Other plants I am growing in the mint family:

  • Lemon Balm
  • Lavender Bergamot
  • Catnip
  • Lavender
  • Basil
  • Oregano
  • Marjoram
  • Rosemary
  • Thyme

Leave a comment sharing your experiences with drying mint and the different ways you use it.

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Tags: Herbs · Medicinal · Organic Gardening Techniques · Storing Techniques

14 responses so far ↓

  • 1 Doug // May 4, 2010 at 12:13 pm

    How large of a bundle or how many cuttings to a bundle? If I put in a bag why or how do I hang? Your quick response would be appreciated as I have already harvested my first cutting.

  • 2 David // May 5, 2010 at 9:10 am

    Hi Doug, A good handful per cutting is about right. You may want to try different sizes to see what works best for you. If you put it in a bag, you really don’t need to hang it but the hanging is supposed to keep the essential oils in the leaves as they dry. The longer it takes to dry the more essential oil gets lost. So try a bunch of different techniques and see what works best for you. You could even try putting it in the oven on a very low temperature (similar to a dehydrator which probably works best). You could even try freezing some of the fresh herbs. I will be writing an article about that shortly. Let us know how you made out. -David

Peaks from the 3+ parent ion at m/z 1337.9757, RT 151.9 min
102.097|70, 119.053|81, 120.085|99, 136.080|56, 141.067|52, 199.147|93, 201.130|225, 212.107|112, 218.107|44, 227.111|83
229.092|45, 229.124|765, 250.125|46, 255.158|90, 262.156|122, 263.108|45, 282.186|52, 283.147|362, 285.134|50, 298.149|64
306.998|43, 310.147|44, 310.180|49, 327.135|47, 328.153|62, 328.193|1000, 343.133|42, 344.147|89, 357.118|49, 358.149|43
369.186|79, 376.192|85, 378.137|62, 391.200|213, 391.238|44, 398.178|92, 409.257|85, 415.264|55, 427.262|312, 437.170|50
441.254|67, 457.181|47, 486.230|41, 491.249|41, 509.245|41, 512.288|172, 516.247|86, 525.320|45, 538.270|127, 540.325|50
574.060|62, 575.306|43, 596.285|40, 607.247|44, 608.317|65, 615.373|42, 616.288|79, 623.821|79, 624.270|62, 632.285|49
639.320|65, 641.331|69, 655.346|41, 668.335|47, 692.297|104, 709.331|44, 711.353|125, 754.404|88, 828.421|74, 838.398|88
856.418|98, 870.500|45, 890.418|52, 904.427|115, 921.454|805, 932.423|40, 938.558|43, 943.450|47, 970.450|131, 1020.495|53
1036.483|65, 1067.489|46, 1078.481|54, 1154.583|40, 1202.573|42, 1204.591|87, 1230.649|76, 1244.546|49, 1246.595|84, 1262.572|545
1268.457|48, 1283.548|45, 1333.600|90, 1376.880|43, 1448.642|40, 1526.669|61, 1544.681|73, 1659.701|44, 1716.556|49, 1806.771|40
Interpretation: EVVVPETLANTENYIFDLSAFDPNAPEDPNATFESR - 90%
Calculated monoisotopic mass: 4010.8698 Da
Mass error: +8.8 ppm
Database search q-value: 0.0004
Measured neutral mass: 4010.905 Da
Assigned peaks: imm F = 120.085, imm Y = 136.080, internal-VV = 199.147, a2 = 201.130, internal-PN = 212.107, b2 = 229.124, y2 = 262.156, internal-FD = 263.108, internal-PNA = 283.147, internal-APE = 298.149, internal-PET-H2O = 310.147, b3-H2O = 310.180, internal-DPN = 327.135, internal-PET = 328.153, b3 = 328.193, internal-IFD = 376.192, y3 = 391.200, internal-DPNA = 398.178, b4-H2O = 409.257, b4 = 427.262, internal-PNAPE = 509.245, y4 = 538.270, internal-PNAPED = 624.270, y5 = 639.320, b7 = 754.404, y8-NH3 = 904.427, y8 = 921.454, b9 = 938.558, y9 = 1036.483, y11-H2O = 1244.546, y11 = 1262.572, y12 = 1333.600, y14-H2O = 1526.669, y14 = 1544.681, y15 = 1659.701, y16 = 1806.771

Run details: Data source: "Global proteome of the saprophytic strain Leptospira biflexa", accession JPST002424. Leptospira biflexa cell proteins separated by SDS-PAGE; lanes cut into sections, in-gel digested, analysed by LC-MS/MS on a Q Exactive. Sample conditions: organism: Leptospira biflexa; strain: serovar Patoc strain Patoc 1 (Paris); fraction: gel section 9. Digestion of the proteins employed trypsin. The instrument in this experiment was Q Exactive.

• 3 Renee // Sep 19, 2010 at 4:10 pm

    How do you know when your herbs are ready to store in a jar ? I am drying chocolate mint & basil. I m VERY new to this :)

  • 4 David // Sep 22, 2010 at 8:07 am

    Hi Renee, In general, leaves should be brittle enough to break between the fingers, but not so dry that they crumble. Stems and stalks should be breakable between the fingers, also, and not bendable. Good Luck!